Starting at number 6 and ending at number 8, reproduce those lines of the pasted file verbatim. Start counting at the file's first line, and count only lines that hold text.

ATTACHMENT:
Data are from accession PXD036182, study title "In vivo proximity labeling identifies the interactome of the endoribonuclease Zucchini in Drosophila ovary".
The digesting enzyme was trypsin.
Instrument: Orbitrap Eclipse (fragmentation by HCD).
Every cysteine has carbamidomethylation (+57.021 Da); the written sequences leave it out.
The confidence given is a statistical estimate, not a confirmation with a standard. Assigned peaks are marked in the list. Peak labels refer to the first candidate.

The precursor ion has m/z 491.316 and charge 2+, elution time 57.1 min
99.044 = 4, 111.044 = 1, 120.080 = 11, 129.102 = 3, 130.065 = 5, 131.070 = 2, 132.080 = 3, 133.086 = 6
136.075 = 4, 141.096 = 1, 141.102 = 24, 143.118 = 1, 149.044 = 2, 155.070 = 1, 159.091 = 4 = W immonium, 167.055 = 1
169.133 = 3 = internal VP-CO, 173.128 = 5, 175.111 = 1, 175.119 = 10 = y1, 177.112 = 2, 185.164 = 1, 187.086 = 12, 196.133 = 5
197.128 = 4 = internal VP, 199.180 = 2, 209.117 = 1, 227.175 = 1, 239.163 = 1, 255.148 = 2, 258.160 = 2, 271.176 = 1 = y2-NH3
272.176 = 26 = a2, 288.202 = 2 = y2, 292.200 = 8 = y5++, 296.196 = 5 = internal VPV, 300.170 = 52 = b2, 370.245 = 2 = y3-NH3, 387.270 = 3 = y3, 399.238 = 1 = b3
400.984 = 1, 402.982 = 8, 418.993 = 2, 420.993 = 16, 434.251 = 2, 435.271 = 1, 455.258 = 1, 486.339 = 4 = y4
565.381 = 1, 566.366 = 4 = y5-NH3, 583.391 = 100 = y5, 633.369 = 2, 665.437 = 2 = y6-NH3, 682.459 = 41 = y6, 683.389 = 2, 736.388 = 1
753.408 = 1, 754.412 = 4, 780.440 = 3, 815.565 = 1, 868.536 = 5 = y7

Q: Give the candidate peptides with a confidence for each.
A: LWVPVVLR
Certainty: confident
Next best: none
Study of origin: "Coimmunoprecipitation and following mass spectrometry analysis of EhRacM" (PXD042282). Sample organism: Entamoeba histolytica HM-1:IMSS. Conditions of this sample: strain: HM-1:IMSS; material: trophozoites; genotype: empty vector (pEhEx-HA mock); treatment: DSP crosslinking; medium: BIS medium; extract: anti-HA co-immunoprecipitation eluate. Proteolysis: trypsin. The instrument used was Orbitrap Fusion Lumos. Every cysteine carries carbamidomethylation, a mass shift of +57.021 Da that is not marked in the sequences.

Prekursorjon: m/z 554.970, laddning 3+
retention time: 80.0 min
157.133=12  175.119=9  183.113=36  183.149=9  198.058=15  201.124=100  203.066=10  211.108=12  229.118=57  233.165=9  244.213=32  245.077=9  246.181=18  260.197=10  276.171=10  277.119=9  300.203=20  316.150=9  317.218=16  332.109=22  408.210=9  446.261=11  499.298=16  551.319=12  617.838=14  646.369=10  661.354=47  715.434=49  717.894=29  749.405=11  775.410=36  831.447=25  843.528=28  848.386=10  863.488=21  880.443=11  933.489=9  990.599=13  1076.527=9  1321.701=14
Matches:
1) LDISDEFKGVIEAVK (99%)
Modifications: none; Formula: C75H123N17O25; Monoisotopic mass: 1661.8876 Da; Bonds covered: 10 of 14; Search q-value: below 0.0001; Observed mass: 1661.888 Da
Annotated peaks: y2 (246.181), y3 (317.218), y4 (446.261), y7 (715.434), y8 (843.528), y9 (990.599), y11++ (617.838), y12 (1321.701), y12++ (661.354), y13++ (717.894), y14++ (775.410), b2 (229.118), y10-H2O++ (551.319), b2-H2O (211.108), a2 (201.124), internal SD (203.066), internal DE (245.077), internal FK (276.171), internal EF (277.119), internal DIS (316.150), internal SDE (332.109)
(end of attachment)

The precursor ion has m/z 491.316 and charge 2+, elution time 57.1 min
99.044 = 4, 111.044 = 1, 120.080 = 11, 129.102 = 3, 130.065 = 5, 131.070 = 2, 132.080 = 3, 133.086 = 6
136.075 = 4, 141.096 = 1, 141.102 = 24, 143.118 = 1, 149.044 = 2, 155.070 = 1, 159.091 = 4 = W immonium, 167.055 = 1